WASHINGTON—U.S. Senators Tom Udall (D-N.M.) and Martin Heinrich (D-N.M.) along with U.S. Representatives Ben Ray Luján (D-N.M.), Deb Haaland (D-N.M.) and Xochitl Torres Small (D-N.M.) announced that the U.S. Department of Housing and Urban Development (HUD) has granted public housing authorities across the state more than $5.5 million for Community Development Block Grants to increase access to affordable housing in New Mexico as the state responds to the COVID-19 pandemic. The grants are part of the Coronavirus Aid, Relief and Economic Security (CARES) Act that the New Mexico delegation voted to pass at the end of March.
The second wave of $5,514,911 in CARES Act funding follows the over $16.7 million in HUD grants to public housing across the state, and over $1.6 million in administrative funds to assist New Mexico public housing authorities with distributing tenant-based rental assistance. The funds will help New Mexico keep more people in their homes during a time of significant economic disruption and public health crisis.
“The health and safety of all New Mexicans is my top priority in Congress—and safe and well-built housing is an essential part of New Mexico’s public health effort to save lives during the COVID-19 pandemic, especially when we are asking people to stay at home to reduce the spread of this virus,” said Udall, a senior member of the Senate Appropriations Committee. “I fought to include strong provisions to protect working families and vulnerable communities in Congress’s response to this unprecedented public health crisis. I am continuing to work hard to make sure that Congress’s next response to the COVID-19 pandemic puts working families front and center to build the foundation for an inclusive recovery.”
“During this unprecedented public health and economic crisis, the last thing New Mexico families should be worrying about is keeping a roof over their heads. I am proud to support this critical funding from the CARES Act that will help families all across New Mexico have access to affordable housing during these difficult months. Ensuring housing security right now is absolutely essential to protecting our health and safety because staying home is one of the most effective ways for us to stop the spread of the virus,” said Heinrich. “I will continue doing everything in my power to fight for the resources New Mexico needs for a strong public health response that is rooted in science and to build a broad economic recovery in all of our communities.”
“As New Mexicans stay home to stop the spread of the COVID-19 pandemic, it is vital that we support affordable public housing as part of a comprehensive response to this public health crisis. To ensure the well-being of New Mexicans, we must make sure that families have safe and reliable places to live,” said Luján. “I will continue working with the delegation to expand affordable housing assistance in future relief packages and fight to ensure that New Mexico receives its fair share of federal funding.”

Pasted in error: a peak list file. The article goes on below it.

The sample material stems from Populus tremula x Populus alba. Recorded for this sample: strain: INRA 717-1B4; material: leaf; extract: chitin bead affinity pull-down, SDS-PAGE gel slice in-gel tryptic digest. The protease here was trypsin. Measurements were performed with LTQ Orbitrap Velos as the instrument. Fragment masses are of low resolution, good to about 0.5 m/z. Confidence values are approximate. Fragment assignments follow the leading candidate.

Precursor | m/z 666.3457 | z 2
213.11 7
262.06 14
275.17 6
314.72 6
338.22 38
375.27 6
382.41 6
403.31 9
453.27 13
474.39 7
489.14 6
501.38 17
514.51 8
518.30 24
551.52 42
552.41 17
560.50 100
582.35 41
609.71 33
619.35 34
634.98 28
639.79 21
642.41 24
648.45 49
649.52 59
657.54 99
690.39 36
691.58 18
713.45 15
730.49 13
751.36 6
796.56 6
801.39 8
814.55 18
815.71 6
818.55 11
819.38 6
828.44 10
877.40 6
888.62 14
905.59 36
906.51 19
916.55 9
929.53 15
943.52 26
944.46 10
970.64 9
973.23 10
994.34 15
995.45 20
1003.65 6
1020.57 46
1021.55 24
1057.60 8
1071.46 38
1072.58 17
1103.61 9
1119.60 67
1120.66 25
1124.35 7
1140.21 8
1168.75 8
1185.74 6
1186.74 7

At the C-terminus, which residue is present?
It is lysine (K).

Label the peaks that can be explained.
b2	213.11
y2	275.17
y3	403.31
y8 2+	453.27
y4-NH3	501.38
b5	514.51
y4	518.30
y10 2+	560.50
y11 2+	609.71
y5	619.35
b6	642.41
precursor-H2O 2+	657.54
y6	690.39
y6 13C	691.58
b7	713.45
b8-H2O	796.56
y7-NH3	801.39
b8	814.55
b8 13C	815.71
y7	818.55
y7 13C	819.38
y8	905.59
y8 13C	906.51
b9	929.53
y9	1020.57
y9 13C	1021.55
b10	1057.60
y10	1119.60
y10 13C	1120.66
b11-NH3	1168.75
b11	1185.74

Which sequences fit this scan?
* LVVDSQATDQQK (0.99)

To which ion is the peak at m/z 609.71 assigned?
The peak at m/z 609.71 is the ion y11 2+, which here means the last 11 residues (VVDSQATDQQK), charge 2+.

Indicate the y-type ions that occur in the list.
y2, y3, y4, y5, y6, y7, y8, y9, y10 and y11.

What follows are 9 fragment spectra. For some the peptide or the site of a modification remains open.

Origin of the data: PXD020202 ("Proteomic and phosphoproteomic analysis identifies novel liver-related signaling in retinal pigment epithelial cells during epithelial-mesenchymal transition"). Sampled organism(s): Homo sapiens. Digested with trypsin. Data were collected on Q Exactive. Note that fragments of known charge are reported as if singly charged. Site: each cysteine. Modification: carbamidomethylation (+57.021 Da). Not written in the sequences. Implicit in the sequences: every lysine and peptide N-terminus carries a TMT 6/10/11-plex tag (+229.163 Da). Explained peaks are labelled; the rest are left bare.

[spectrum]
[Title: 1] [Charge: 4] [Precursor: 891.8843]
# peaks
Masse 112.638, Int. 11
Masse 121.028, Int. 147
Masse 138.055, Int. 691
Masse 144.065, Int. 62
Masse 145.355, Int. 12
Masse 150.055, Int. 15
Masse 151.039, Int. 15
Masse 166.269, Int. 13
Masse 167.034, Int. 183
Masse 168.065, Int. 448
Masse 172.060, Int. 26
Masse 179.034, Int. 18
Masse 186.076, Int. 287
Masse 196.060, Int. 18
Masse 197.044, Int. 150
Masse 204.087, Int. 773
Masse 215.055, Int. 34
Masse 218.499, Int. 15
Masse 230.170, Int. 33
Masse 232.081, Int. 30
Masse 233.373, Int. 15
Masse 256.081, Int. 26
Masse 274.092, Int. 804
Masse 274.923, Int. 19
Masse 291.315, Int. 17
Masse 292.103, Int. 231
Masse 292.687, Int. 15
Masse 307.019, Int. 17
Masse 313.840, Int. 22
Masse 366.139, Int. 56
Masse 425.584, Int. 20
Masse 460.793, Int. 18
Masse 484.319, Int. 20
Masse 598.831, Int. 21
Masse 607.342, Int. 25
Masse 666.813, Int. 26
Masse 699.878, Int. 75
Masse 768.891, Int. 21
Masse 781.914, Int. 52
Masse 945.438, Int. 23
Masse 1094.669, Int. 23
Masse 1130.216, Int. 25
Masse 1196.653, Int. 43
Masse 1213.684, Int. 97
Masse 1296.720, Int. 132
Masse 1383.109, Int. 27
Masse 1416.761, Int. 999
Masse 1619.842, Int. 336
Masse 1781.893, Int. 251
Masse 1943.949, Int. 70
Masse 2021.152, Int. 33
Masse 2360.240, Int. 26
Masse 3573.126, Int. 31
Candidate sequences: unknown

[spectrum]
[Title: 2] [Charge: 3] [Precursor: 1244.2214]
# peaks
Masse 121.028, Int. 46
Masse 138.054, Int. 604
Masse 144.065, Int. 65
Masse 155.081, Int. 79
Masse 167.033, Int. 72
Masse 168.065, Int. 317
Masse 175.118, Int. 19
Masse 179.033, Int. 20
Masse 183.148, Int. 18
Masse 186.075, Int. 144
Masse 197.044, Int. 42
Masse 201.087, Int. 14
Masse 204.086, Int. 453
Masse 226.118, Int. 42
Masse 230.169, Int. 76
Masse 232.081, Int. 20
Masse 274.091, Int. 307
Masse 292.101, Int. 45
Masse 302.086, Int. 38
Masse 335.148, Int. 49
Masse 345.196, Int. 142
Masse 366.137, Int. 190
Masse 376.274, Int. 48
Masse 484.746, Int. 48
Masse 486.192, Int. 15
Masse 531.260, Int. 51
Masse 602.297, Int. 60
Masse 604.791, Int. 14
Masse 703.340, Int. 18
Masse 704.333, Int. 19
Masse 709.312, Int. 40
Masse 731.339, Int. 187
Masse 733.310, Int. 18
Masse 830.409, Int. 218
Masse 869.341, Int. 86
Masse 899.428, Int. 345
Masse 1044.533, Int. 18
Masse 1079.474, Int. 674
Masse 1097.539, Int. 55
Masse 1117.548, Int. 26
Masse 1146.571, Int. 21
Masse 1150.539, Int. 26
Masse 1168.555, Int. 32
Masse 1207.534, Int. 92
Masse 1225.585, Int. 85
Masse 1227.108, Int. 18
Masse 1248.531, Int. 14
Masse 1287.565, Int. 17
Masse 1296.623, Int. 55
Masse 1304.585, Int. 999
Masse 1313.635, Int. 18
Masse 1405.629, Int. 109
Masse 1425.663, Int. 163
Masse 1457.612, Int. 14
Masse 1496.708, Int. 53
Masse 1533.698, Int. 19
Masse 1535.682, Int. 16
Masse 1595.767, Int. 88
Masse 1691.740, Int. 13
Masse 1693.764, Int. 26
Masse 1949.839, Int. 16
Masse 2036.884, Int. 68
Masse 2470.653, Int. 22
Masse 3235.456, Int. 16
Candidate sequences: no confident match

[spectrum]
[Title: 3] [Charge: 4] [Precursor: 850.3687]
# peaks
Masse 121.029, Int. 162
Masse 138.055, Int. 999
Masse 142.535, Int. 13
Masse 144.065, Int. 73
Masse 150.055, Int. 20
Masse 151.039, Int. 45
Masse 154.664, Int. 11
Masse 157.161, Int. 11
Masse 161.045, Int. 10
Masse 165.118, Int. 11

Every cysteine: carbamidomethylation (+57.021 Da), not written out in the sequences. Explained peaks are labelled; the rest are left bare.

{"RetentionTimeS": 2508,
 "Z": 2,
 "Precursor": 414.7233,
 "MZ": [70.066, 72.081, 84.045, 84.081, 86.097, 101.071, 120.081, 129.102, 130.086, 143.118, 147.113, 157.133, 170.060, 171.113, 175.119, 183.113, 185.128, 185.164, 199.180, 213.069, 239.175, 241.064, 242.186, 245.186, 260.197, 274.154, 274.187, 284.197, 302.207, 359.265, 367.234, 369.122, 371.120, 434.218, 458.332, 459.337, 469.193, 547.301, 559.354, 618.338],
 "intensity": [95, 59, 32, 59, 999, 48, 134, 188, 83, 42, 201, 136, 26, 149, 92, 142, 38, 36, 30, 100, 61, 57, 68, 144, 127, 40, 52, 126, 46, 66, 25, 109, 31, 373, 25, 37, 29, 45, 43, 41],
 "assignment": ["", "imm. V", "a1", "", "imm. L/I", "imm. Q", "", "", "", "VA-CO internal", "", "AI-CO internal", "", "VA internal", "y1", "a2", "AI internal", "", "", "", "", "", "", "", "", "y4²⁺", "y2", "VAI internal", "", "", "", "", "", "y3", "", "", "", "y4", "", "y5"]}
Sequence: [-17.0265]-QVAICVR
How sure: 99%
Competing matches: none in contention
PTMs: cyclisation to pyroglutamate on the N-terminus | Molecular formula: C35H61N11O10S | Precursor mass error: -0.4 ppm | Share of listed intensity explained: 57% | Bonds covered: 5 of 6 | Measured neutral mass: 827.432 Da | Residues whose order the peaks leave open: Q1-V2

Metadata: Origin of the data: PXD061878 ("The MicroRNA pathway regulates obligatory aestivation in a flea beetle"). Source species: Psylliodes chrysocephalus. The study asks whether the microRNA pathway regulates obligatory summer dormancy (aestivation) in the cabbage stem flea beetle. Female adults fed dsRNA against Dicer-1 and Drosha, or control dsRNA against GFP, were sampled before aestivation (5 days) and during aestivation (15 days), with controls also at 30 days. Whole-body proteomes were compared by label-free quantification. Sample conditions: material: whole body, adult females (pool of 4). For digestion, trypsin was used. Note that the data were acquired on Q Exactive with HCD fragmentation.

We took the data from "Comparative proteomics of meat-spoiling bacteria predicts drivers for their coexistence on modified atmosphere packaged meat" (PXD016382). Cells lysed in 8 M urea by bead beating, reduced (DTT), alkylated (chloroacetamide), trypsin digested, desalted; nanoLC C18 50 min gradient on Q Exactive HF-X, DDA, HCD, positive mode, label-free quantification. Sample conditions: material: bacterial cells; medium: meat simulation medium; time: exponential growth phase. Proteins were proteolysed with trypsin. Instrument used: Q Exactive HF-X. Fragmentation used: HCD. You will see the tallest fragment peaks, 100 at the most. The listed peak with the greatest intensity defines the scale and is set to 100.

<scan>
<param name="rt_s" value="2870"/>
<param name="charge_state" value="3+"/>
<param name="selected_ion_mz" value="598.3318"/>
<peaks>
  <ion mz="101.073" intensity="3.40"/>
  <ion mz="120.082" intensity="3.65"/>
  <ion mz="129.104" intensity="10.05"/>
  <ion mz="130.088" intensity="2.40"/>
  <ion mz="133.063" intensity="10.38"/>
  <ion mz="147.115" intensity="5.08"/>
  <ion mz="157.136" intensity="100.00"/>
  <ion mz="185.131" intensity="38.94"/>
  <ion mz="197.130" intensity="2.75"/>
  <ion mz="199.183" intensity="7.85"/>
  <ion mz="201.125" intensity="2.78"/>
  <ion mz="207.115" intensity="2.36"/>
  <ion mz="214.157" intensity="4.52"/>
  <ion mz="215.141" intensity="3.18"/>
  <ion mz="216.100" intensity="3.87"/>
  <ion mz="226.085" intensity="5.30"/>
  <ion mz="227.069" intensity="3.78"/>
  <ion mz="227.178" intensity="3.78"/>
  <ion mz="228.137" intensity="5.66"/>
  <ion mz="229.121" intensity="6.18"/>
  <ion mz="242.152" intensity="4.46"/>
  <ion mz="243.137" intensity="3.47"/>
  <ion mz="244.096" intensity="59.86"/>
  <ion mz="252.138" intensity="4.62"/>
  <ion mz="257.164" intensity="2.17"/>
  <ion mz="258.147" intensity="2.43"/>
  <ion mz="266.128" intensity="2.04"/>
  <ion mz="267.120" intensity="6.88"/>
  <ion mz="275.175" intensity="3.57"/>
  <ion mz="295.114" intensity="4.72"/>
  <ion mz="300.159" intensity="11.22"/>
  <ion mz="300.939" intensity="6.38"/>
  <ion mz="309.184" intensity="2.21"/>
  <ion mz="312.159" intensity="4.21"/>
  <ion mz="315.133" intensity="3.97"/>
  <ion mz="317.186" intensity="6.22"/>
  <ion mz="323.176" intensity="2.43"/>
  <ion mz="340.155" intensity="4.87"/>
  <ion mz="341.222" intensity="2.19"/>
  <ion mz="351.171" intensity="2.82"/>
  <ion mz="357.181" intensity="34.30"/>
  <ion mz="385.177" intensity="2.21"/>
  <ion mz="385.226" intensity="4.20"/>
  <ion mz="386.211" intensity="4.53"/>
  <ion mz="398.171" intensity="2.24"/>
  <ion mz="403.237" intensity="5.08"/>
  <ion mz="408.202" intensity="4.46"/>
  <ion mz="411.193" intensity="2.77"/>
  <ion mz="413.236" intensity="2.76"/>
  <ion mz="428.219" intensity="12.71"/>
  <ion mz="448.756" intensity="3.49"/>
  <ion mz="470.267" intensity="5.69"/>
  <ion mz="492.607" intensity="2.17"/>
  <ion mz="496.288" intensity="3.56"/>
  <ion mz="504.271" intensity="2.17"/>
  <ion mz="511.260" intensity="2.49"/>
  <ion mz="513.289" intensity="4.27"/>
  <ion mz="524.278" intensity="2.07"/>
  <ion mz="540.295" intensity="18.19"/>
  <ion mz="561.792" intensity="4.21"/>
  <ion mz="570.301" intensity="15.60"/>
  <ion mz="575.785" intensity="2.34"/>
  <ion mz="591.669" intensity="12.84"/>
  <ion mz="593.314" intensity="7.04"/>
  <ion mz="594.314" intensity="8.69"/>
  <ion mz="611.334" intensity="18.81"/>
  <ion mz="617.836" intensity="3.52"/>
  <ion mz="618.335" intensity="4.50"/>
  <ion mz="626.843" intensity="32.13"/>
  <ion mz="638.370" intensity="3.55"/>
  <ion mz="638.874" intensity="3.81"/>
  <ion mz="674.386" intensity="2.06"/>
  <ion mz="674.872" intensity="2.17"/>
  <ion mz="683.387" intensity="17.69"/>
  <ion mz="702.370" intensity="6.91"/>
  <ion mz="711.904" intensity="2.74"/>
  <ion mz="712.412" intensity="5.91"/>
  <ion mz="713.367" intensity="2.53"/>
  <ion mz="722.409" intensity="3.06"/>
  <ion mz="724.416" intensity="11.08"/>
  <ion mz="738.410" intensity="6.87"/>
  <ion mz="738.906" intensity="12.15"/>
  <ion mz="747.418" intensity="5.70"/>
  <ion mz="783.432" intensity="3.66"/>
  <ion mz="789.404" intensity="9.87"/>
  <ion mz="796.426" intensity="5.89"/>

“New Mexicans should be able to focus on their health and wellbeing without the fear of losing safe and affordable housing, but families I talk with are struggling to make ends meet with limited hours and layoffs caused by this pandemic. I know what it’s like when you don’t know when the next paycheck is going to come. These housing assistance grants will provide rental assistance to ensure folks can keep a roof of their heads and landlords can pay the mortgage. My work to increase economic stability for our families, workers, and small businesses will continue as we look toward recovery from this public health emergency,” said Haaland.
“Thousands of New Mexicans are fighting to make ends meet as they continue to face reduced work hours, layoffs, and increased economic uncertainty. All the while, our state and local budgets are strained as governments work to respond to this crisis. I am proud to have fought for funding for public housing authorities in the CARES Act to help our local governments provide the affordable housing and stability New Mexicans need during this public health emergency,” said Torres Small.
COVID-19 Recovery- Community Development Block Grant (CDBG): Nationally, the CARES Act provided $5 billion for the Community Development Block Grant (CDBG) program to enable states, counties, and cities to rapidly respond to COVID-19 and the economic and housing impacts caused by the pandemic. The funds provide resources for expanding community health facilities, child care centers, food banks, and senior services. In order to ensure resources are quickly deployed and meet the unique response needs to COVID-19, the bill eliminates the cap on the amount of funds a grantee can spend on public services, removes the requirement to hold in-person public hearings in order to comply with national and local social gathering requirements, and allows grantees to be reimbursed for COVID-19 response activities regardless of the date the costs were incurred.